Sunday, August 30, 2015

Victoria Falls Day

I think it goes without saying, but I'll say it was another early morning. We were visiting Victoria Falls today and some of us had other sightseeing adventures planned. We had to see the falls in the morning so we could get to our other adventures afterwards.

On the way to the falls, Michael, the bus driver, drove us by a sacred tree called the Baobab Tree. The circumference of the tree is 26ft.  It is 85 ft tall and between 1000-1500 years old.  the baobab tree has a huge significance in the African history and culture.

This info was grabbed from another website...

The baobab tree is a symbol of strength, wisdom, health, long life and beauty. It is a sacred link to the past, and is sometimes associated with the beginning of creation. The baobab tree is often referred to as the “upside-down tree” because its branches resemble roots sticking up. Thought to live thousands of years, the baobab has deep roots to enable it to find water underground, and it stores water in its trunk during rainy months to sustain it through the dryer periods.

The trunk provides shelter to people and animals, especially birds. People weave rope mats, paper and cloth from its fibrous bark, which regrows after it`s stripped from the tree. Baobab leaves are used as condiments and medicines for fevers and other ailments.

In the spring, the tree bursts forth, exquisite flowers, which then become fruit. The gourd-like shell contains a white pulp that`s used in porridge and juices. African peoples treasure the baobab fruit for its extraordinary health properties. Plentiful in antioxidants such as vitamin C, and packed with fibre, this super fruit contains most of the nutrients needed to live a long, healthy life.

One myth is that a lion will have you for dinner if you pick a flower from the baobab tree. Or, if you drink water soaked in baobab seeds hungry crocodiles won`t eat you.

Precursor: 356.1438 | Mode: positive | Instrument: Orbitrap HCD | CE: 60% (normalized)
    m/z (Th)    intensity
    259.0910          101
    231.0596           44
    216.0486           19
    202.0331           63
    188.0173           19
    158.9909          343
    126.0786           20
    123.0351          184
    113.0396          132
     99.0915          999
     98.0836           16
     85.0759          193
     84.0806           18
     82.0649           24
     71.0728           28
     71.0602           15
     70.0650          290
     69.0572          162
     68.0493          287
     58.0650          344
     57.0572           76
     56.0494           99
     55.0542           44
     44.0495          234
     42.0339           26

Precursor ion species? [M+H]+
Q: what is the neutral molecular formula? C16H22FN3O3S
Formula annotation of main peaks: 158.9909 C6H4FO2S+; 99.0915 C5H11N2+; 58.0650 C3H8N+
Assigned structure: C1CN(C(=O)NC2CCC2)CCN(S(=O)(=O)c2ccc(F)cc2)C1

There are many legends about how the tree came into being. One is about the god Thora who didn`t like the baobab in his garden, and so he threw it down where it landed on earth – upside down yet still growing. Another story is that the gods became so angry by the beautiful baobab`s conceit that they turned it upside down to teach it a lesson. In time, the tree became stronger and helped the African peoples thrive, as they too grew more resilient. Through the ages and across the African continent, people have told many versions of this legend. Yet the story always comes back to the unique circumstances of the tree, and its willingness to give so generously to the African peoples.

After a quick lesson in the baobab tree, and watching some Zimbabwean men come out of the bushes  to sell the tourists (us) their Zimbabwean crafts and money that is no longer in circulation, we were off to the falls. 

The bus parked in a parking lot across from entry gate into the falls area.  The parking lot has similar singers and dancers like the airport least they weren't singing that Lion Sleeps Tonight song. There were crafts being sold in the parking lot as well. 

We entered the gate after reading a little about the falls, and immediately head the rush of the water.  we walked down to an overlook and it was breathtaking to see how much water was falling off of a 300ft ledge.

Livingstone- Discovered Victoria Falls
The mist from the falls would come and go, and it was almost like being in a rain forest.  Good thing we wore our raincoats.  We continued to walk the 1.3 mile length of the falls, stopping at overlooks to catch the views of the falls.  It was spectacular.  Pictures really can't do it justice though.  The sound, mist and dizziness experienced from looking over the edge is something that you would have to experience to really get a good feeling of the beauty of it all. During the winter months (the time we were visiting), the water flow is less, so you are able to see more because the mist is "at a minimum." During the summer months the water flow covers the entire ledge and the mist is so strong that in some spots where we were able to walk out and look over the edge, you wouldn't have been able to do that.